An ever fixed mark
This may be one of the more personal blogs I write. It seemed wrong, however, to pass over the milestone of our 25th wedding which we celebrated last week, without reflecting on this most significant of institutions which has been both, in some ways, the hardest and, most certainly, the most rewarding endeavour of my life.
Over the last 100 years marriage has been in significant decline. Rates of marriage are now well more than 50% lower than in the 1950s and the overall numbers of marriages in recent years (recognising changes in population) are at their lowest levels since 1892. Marriage has been a major issue in political and wider public debate, not unsurprisingly so given the central role it plays in how we live our lives as individuals and as a society.
Being traditionalists (at least in our love of language) we chose to be married to the words of the 1662 Prayer Book. It provides three famous rationales for marriage: the procreation of children, a remedy against sin and fornication and finally the provision of mutual society, help and comfort.
My sense is that the decline on marriage reflects in many ways the controversy over the second of these. There is a perception of marriage as an instrument of social and religious control of individual behaviour. Despite attempts to liberalise our view of marriage, including very positively, the introduction of equal marriage in recent years this legacy remains. That is a great shame given the contribution which the other two purposes make to individual wellbeing and positive societal outcomes.
Marriage as a contract of commitment between two individuals and as the bedrock of long term support for any children should be cherished and encouraged. Personal freedom and, in particular, the freedom to escape from loveless or in some cases abusive relationships is important but long term commitments also have their place in underpinning the stability of families and wider society. Those long term commitments should be celebrated and supported although not at the expense of those groups such as single parents who already carry some of the heaviest burdens in society.
The skills of successful relationships are hard to teach and, at times, are hard to learn. It is a shame that our culture devotes as little attention as it does to reflecting on this topic and to creating a positive narrative of shared lives rather than focusing on only either the saccharine sweet myth of the perfect match or its polar opposite.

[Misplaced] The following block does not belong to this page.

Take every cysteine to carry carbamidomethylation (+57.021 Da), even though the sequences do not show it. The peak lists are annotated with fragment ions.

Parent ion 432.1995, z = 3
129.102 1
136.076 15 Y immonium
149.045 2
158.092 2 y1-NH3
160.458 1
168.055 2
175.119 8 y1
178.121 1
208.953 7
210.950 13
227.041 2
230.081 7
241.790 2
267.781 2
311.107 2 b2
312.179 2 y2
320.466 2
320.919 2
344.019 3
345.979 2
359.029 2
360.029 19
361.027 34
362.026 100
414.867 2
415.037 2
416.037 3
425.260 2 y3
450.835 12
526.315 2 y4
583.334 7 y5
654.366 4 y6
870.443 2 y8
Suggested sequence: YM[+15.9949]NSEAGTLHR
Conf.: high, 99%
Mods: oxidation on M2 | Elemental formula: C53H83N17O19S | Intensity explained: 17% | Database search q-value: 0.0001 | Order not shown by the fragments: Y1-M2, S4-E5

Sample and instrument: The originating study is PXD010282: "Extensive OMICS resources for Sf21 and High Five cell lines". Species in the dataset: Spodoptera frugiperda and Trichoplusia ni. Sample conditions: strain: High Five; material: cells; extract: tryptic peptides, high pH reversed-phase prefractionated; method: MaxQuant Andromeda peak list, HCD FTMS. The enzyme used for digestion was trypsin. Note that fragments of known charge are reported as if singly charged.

So in 25 years what have I learnt? Three things stand out.
That relationships need working on. There is a lovely image in one of RS Thomas’ poems about “how his wife is always at work mending the garment of our marriage”. It is very apt. Relationships are put under strain by events and pressures or sometimes just the relentless pressure of routine and life. Like our favourite garments they can become frayed and torn. If we have the skill, the space for reflection and recovery, there is the possibility of repair but without that they can become broken for good.
That a good marriage is nurtured by what one has in common and by what is different between you. That has, at times, been a hard lesson to learn. I am lucky in that my wife and I have many shared perspectives and interests but we do not agree on everything. I have been slow to appreciate the importance of respecting differences, not trying to impose my view on every issue and finding the means of living with and not being resentful of those differences.
That finally the principal currencies of a good relationship are loyalty and commitment, though good times and bad, through sickness and health. Love in spite of as much as love because of. When we, as a society, place so much emphasis on choice and personal fulfillment it can be easy to forget the importance of these somewhat old fashioned qualities but they are very precious and fundamental to the institution of marriage.
So I will leave the last words of this blog to the ever perceptive William Shakespeare and the sonnet which my wife read out at our wedding and which I have cherished in the quarter of a century since:
Let me not to the marriage of true minds
Admit impediments. Love is not love
Which alters when it alteration finds,
Or bends with the remover to remove:
O no; it is an ever-fixed mark,
That looks on tempests, and is never shaken;
It is the star to every wandering bark,
Whose worth’s unknown, although his height be taken.
Love’s not Time’s fool, though rosy lips and cheeks
Within his bending sickle’s compass come;
Love alters not with his brief hours and weeks,
But bears it out even to the edge of doom.
If this be error and upon me proved,
I never writ, nor no man ever loved.